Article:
Lost in the Archives, Found on Castro Street


This post comes to you from a hotel room in San Francisco, where I’ve spent the past ten days doing archival work. I’ve been here for ten days now, and—thank goodness—will be returning home tomorrow. In the past month, I think I slept in my own bed four times… the rest of the time has been spent living out of suitcases at various and sundry points across the United States. It’s been a very long month.

This research trip was incredibly productive. I’m leaving tomorrow with thousands of pages of material.  I’m also leaving in an acute state of information overwhelm. The quantity of information I found in the archives, and the limited time frame within which I have been working, has meant I’ve only been able to actually read about 1/5 of the material I collected in the past ten days. Even so, I know there are at least two more archives that I should have hit up while here. It’s actually pretty amazing; folks in SF have done an amazing job collecting and preserving the history of the AIDS crisis.

Panicking over the amount of material at my disposal, and trying to figure out the logistics of a return trip, are great problems for an historian to have. Trust me: I’ve had the experience of coming up empty, and it’s the worst. Nevertheless, the position I find myself in right now is… uncomfortable. I’m not fun when I’m overwhelmed.

Overwhelm sucks, but it’s not the end of the world. Earlier this week, I was utterly unmoored. That wasn’t the end of the world either, but try telling that to an unmoored-Andrea. Try telling that to any academic, actually.

Much of the past week and a half has been spent in a fog, trying to wrap my head around the outlines, the ethos of the archive, as opposed to thinking through individual documents. In my case, that’s a dangerous place to be… a slippery slope of insecurity. What does it all mean? What kind of conclusions can I make based on these kind of archival materials? Can I really construct an argument on the basis of documents like this? Do I need to change my dissertation topic to accommodate the archive? Could it be that nobody’s done this kind of research before because it’s not actually interesting? Could I have just wasted a ton of time and money? Is it possible I just collected thousands of pages of material I’ll never use? Did I lose my iPhone charger? I DID! Holy crap! What am I even doing here?!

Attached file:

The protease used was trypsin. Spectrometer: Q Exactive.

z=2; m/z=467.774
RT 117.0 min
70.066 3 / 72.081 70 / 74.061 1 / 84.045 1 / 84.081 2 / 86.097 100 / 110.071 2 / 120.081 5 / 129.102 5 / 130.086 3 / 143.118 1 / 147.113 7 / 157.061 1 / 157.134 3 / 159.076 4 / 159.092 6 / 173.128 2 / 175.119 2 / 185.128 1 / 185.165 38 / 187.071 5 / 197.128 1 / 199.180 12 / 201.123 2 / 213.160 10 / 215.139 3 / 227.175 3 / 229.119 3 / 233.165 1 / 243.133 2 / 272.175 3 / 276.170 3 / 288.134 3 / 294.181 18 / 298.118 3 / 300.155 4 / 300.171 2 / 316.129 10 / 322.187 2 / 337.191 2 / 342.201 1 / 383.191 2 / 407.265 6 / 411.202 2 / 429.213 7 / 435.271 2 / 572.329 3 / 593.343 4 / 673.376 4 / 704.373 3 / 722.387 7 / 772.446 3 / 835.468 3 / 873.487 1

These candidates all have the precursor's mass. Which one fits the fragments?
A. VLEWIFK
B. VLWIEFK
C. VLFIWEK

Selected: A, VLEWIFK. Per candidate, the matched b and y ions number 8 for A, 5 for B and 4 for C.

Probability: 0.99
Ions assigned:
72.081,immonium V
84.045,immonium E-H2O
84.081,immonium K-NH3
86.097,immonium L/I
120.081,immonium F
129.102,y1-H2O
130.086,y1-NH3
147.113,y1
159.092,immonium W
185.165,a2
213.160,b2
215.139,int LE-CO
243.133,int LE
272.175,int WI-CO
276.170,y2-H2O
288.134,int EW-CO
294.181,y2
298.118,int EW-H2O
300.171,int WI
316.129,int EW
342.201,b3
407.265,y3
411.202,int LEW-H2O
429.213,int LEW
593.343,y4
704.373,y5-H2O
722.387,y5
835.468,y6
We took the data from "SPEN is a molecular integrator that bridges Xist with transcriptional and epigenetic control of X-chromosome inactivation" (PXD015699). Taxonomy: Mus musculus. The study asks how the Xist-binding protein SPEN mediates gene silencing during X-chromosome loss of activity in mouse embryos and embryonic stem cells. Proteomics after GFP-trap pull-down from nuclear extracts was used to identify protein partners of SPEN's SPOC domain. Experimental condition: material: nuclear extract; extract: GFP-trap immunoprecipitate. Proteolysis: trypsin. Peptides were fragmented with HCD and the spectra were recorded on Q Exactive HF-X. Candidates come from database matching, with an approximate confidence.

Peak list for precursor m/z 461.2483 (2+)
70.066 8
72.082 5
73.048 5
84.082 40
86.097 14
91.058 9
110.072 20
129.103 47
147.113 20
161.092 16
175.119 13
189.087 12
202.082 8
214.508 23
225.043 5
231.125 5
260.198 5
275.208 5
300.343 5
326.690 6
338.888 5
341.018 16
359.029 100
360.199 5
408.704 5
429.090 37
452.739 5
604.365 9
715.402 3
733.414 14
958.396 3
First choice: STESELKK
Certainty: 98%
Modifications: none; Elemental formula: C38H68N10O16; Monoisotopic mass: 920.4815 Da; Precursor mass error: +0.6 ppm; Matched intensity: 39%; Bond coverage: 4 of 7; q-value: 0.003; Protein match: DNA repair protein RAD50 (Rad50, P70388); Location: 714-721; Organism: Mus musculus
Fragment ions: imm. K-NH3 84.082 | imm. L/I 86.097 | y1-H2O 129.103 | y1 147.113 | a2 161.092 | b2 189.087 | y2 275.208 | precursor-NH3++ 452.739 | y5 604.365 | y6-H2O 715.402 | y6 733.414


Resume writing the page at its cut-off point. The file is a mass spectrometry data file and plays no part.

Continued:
One day this week, my research anxiety got so bad that I was either going to vent, or have a mini-breakdown. I did what I always do when I’m in trouble: I called my mom. She listened quietly as I rambled for about ten minutes, jumping wildly from “I’m seeing this interesting trend…” to “I don’t think I can write a dissertation,” from “I think I’m going to need to do oral histories” to “I can’t deal with all the street harassment in San Francisco!” She then proceeded to tell me exactly what I needed to hear:

“Go home. You could have everything you need in front of you, but there’s no way you’re going to see it right now. Walk away.”


I was only able to take half of that advice, given the time constraints within which I’m working. I spent a couple more hours taking photo after photo after photo, and then I went home, and fell into bed. At, like, 5 PM. I got a (very) good night’s sleep. The next morning—instead of running to archive A for a couple hours before my appointment at archive B, the original plan—I got on a cable car, went to the Castro, stopped by Hot Cookie, and bought a bunch of food I have no business eating, including a cookie shaped like a certain part of the male anatomy… because it’s the Castro.


I wandered the streets, stared in shop windows, and imagined what it was like living there in the early eighties, the late eighties, the nineties. I thought about the people I met through my research: the archivists, who told me about their experiences; the dead, whose voices live on in the sources; friends, colleagues, and mentors who once walked the same streets; and those people who, if very much alive, still only exist for me on papers tucked away in folders and boxes.

I wandered the streets of the Castro, and I remembered why I came to San Francisco to begin with, why I decided to go to graduate school, and why I want to be an historian.I also realized why I was so scared.

Rummaging through archives is a wonderful experience, one I wish everybody had at least once in their life, but it’s a space in which one is easily unmoored. Sometimes that means that the people you read about become hopelessly abstracted, other times you lose track of your research question, or realize that question is utterly unanswerable. Still other times, you lose track of yourself. In my case, I think all of those things happened.

CASTRO1The sheer volume of information I encountered in my archive forced me to recognize how little I know. Meeting people who lived the experiences I’m interested in historicizing—while inspiring—left me questioning my ability to tell their story. I realized that my dissertation needed to be radically restructured; some topics were far better documented than I’d anticipated, and others proved to be total dead ends. I realized that the archive is slowly but surely forcing me into work that strays from both my intended path, and the path I’ve prepared myself to travel. I began to feel incredibly small in comparison to the big, big, big task ahead of me.